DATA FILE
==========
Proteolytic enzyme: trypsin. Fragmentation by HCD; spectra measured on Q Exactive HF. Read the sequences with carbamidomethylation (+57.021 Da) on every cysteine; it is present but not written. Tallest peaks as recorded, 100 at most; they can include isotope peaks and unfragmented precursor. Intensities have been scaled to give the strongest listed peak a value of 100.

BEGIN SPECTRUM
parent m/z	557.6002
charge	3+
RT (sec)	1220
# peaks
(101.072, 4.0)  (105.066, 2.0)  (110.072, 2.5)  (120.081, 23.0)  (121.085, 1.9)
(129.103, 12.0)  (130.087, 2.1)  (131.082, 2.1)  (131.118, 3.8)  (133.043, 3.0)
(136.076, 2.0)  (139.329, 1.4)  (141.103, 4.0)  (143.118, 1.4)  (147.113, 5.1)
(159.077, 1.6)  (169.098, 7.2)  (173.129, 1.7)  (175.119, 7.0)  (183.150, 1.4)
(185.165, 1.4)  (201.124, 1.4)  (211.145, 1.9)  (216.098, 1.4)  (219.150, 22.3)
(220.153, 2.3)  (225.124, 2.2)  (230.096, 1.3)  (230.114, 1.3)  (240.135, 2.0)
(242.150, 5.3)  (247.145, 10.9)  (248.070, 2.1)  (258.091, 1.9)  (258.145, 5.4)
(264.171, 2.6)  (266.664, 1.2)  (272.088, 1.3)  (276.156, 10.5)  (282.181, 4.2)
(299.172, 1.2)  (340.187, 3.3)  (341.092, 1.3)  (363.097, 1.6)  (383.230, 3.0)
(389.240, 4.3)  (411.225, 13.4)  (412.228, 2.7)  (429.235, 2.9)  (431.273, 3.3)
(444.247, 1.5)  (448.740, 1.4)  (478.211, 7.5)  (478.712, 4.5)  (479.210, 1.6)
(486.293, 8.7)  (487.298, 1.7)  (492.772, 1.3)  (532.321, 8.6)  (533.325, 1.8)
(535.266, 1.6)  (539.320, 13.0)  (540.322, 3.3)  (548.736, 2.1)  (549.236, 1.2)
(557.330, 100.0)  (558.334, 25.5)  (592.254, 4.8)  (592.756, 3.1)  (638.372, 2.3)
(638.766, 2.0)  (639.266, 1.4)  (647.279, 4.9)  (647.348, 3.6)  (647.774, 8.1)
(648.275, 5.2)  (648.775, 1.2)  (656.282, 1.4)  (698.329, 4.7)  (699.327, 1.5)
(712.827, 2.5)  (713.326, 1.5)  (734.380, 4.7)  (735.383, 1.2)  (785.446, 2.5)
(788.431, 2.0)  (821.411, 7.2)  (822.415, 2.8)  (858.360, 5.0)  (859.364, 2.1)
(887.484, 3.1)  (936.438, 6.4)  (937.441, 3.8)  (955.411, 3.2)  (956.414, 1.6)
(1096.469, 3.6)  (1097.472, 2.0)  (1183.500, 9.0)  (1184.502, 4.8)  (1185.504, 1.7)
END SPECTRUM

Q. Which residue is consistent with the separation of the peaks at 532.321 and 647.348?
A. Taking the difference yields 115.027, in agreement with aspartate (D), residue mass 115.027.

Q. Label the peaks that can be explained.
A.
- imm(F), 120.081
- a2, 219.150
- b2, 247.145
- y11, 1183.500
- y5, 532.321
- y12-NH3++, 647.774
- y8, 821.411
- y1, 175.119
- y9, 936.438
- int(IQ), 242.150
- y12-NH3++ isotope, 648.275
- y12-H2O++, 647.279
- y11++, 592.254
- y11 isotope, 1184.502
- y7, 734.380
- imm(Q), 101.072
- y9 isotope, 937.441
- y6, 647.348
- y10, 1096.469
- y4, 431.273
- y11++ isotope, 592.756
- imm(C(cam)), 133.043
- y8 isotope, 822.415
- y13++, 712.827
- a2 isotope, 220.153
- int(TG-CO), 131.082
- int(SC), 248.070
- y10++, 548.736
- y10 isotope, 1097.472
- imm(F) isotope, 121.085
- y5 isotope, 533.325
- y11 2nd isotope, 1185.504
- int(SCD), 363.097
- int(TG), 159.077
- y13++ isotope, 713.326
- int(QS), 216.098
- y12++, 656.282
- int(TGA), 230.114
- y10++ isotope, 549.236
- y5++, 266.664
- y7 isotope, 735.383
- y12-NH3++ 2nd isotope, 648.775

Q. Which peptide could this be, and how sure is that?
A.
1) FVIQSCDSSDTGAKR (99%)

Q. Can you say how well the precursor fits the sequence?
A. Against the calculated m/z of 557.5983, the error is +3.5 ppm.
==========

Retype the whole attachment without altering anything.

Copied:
Proteolytic enzyme: trypsin. Fragmentation by HCD; spectra measured on Q Exactive HF. Read the sequences with carbamidomethylation (+57.021 Da) on every cysteine; it is present but not written. Tallest peaks as recorded, 100 at most; they can include isotope peaks and unfragmented precursor. Intensities have been scaled to give the strongest listed peak a value of 100.

BEGIN SPECTRUM
parent m/z	557.6002
charge	3+
RT (sec)	1220
# peaks
(101.072, 4.0)  (105.066, 2.0)  (110.072, 2.5)  (120.081, 23.0)  (121.085, 1.9)
(129.103, 12.0)  (130.087, 2.1)  (131.082, 2.1)  (131.118, 3.8)  (133.043, 3.0)
(136.076, 2.0)  (139.329, 1.4)  (141.103, 4.0)  (143.118, 1.4)  (147.113, 5.1)
(159.077, 1.6)  (169.098, 7.2)  (173.129, 1.7)  (175.119, 7.0)  (183.150, 1.4)
(185.165, 1.4)  (201.124, 1.4)  (211.145, 1.9)  (216.098, 1.4)  (219.150, 22.3)
(220.153, 2.3)  (225.124, 2.2)  (230.096, 1.3)  (230.114, 1.3)  (240.135, 2.0)
(242.150, 5.3)  (247.145, 10.9)  (248.070, 2.1)  (258.091, 1.9)  (258.145, 5.4)
(264.171, 2.6)  (266.664, 1.2)  (272.088, 1.3)  (276.156, 10.5)  (282.181, 4.2)
(299.172, 1.2)  (340.187, 3.3)  (341.092, 1.3)  (363.097, 1.6)  (383.230, 3.0)
(389.240, 4.3)  (411.225, 13.4)  (412.228, 2.7)  (429.235, 2.9)  (431.273, 3.3)
(444.247, 1.5)  (448.740, 1.4)  (478.211, 7.5)  (478.712, 4.5)  (479.210, 1.6)
(486.293, 8.7)  (487.298, 1.7)  (492.772, 1.3)  (532.321, 8.6)  (533.325, 1.8)
(535.266, 1.6)  (539.320, 13.0)  (540.322, 3.3)  (548.736, 2.1)  (549.236, 1.2)
(557.330, 100.0)  (558.334, 25.5)  (592.254, 4.8)  (592.756, 3.1)  (638.372, 2.3)
(638.766, 2.0)  (639.266, 1.4)  (647.279, 4.9)  (647.348, 3.6)  (647.774, 8.1)
(648.275, 5.2)  (648.775, 1.2)  (656.282, 1.4)  (698.329, 4.7)  (699.327, 1.5)
(712.827, 2.5)  (713.326, 1.5)  (734.380, 4.7)  (735.383, 1.2)  (785.446, 2.5)
(788.431, 2.0)  (821.411, 7.2)  (822.415, 2.8)  (858.360, 5.0)  (859.364, 2.1)
(887.484, 3.1)  (936.438, 6.4)  (937.441, 3.8)  (955.411, 3.2)  (956.414, 1.6)
(1096.469, 3.6)  (1097.472, 2.0)  (1183.500, 9.0)  (1184.502, 4.8)  (1185.504, 1.7)
END SPECTRUM

Q. Which residue is consistent with the separation of the peaks at 532.321 and 647.348?
A. Taking the difference yields 115.027, in agreement with aspartate (D), residue mass 115.027.

Q. Label the peaks that can be explained.
A.
- imm(F), 120.081
- a2, 219.150
- b2, 247.145
- y11, 1183.500
- y5, 532.321
- y12-NH3++, 647.774
- y8, 821.411
- y1, 175.119
- y9, 936.438
- int(IQ), 242.150
- y12-NH3++ isotope, 648.275
- y12-H2O++, 647.279
- y11++, 592.254
- y11 isotope, 1184.502
- y7, 734.380
- imm(Q), 101.072
- y9 isotope, 937.441
- y6, 647.348
- y10, 1096.469
- y4, 431.273
- y11++ isotope, 592.756
- imm(C(cam)), 133.043
- y8 isotope, 822.415
- y13++, 712.827
- a2 isotope, 220.153
- int(TG-CO), 131.082
- int(SC), 248.070
- y10++, 548.736
- y10 isotope, 1097.472
- imm(F) isotope, 121.085
- y5 isotope, 533.325
- y11 2nd isotope, 1185.504
- int(SCD), 363.097
- int(TG), 159.077
- y13++ isotope, 713.326
- int(QS), 216.098
- y12++, 656.282
- int(TGA), 230.114
- y10++ isotope, 549.236
- y5++, 266.664
- y7 isotope, 735.383
- y12-NH3++ 2nd isotope, 648.775

Q. Which peptide could this be, and how sure is that?
A.
1) FVIQSCDSSDTGAKR (99%)

Q. Can you say how well the precursor fits the sequence?
A. Against the calculated m/z of 557.5983, the error is +3.5 ppm.